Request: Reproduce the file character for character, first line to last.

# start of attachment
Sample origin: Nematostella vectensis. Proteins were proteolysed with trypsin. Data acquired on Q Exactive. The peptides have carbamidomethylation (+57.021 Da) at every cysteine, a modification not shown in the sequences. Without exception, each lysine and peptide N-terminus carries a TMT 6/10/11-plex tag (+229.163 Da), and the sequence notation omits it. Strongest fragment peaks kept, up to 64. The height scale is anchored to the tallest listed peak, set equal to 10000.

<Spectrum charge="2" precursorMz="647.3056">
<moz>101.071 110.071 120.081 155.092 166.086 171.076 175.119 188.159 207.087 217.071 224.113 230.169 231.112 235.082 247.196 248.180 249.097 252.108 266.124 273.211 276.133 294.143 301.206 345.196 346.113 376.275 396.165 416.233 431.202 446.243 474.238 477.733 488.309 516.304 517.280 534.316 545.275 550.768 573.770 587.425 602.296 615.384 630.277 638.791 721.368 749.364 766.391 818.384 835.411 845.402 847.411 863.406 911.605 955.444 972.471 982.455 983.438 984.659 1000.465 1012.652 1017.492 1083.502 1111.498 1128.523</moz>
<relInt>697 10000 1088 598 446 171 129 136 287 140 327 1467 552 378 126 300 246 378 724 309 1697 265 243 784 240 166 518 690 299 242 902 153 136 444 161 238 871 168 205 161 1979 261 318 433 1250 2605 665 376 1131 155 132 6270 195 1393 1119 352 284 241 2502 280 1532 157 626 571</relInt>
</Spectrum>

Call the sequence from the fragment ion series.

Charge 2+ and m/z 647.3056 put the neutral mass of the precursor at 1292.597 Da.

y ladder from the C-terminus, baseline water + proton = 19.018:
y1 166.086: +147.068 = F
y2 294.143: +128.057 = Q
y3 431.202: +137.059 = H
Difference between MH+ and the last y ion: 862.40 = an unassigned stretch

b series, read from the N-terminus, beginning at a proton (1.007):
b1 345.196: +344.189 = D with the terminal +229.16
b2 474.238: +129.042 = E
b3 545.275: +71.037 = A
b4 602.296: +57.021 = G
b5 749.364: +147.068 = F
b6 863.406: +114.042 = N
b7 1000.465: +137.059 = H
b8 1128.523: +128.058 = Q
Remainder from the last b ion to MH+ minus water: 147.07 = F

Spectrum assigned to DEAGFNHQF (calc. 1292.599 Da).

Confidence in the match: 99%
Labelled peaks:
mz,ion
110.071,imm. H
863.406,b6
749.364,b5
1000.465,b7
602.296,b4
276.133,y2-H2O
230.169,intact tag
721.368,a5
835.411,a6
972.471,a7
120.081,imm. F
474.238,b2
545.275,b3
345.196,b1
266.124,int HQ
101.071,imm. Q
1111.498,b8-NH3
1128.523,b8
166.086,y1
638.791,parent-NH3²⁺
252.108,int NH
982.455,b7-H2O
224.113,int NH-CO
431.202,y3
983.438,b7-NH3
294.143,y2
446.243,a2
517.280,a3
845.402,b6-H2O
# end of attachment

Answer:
Sample origin: Nematostella vectensis. Proteins were proteolysed with trypsin. Data acquired on Q Exactive. The peptides have carbamidomethylation (+57.021 Da) at every cysteine, a modification not shown in the sequences. Without exception, each lysine and peptide N-terminus carries a TMT 6/10/11-plex tag (+229.163 Da), and the sequence notation omits it. Strongest fragment peaks kept, up to 64. The height scale is anchored to the tallest listed peak, set equal to 10000.

<Spectrum charge="2" precursorMz="647.3056">
<moz>101.071 110.071 120.081 155.092 166.086 171.076 175.119 188.159 207.087 217.071 224.113 230.169 231.112 235.082 247.196 248.180 249.097 252.108 266.124 273.211 276.133 294.143 301.206 345.196 346.113 376.275 396.165 416.233 431.202 446.243 474.238 477.733 488.309 516.304 517.280 534.316 545.275 550.768 573.770 587.425 602.296 615.384 630.277 638.791 721.368 749.364 766.391 818.384 835.411 845.402 847.411 863.406 911.605 955.444 972.471 982.455 983.438 984.659 1000.465 1012.652 1017.492 1083.502 1111.498 1128.523</moz>
<relInt>697 10000 1088 598 446 171 129 136 287 140 327 1467 552 378 126 300 246 378 724 309 1697 265 243 784 240 166 518 690 299 242 902 153 136 444 161 238 871 168 205 161 1979 261 318 433 1250 2605 665 376 1131 155 132 6270 195 1393 1119 352 284 241 2502 280 1532 157 626 571</relInt>
</Spectrum>

Call the sequence from the fragment ion series.

Charge 2+ and m/z 647.3056 put the neutral mass of the precursor at 1292.597 Da.

y ladder from the C-terminus, baseline water + proton = 19.018:
y1 166.086: +147.068 = F
y2 294.143: +128.057 = Q
y3 431.202: +137.059 = H
Difference between MH+ and the last y ion: 862.40 = an unassigned stretch

b series, read from the N-terminus, beginning at a proton (1.007):
b1 345.196: +344.189 = D with the terminal +229.16
b2 474.238: +129.042 = E
b3 545.275: +71.037 = A
b4 602.296: +57.021 = G
b5 749.364: +147.068 = F
b6 863.406: +114.042 = N
b7 1000.465: +137.059 = H
b8 1128.523: +128.058 = Q
Remainder from the last b ion to MH+ minus water: 147.07 = F

Spectrum assigned to DEAGFNHQF (calc. 1292.599 Da).

Confidence in the match: 99%
Labelled peaks:
mz,ion
110.071,imm. H
863.406,b6
749.364,b5
1000.465,b7
602.296,b4
276.133,y2-H2O
230.169,intact tag
721.368,a5
835.411,a6
972.471,a7
120.081,imm. F
474.238,b2
545.275,b3
345.196,b1
266.124,int HQ
101.071,imm. Q
1111.498,b8-NH3
1128.523,b8
166.086,y1
638.791,parent-NH3²⁺
252.108,int NH
982.455,b7-H2O
224.113,int NH-CO
431.202,y3
983.438,b7-NH3
294.143,y2
446.243,a2
517.280,a3
845.402,b6-H2O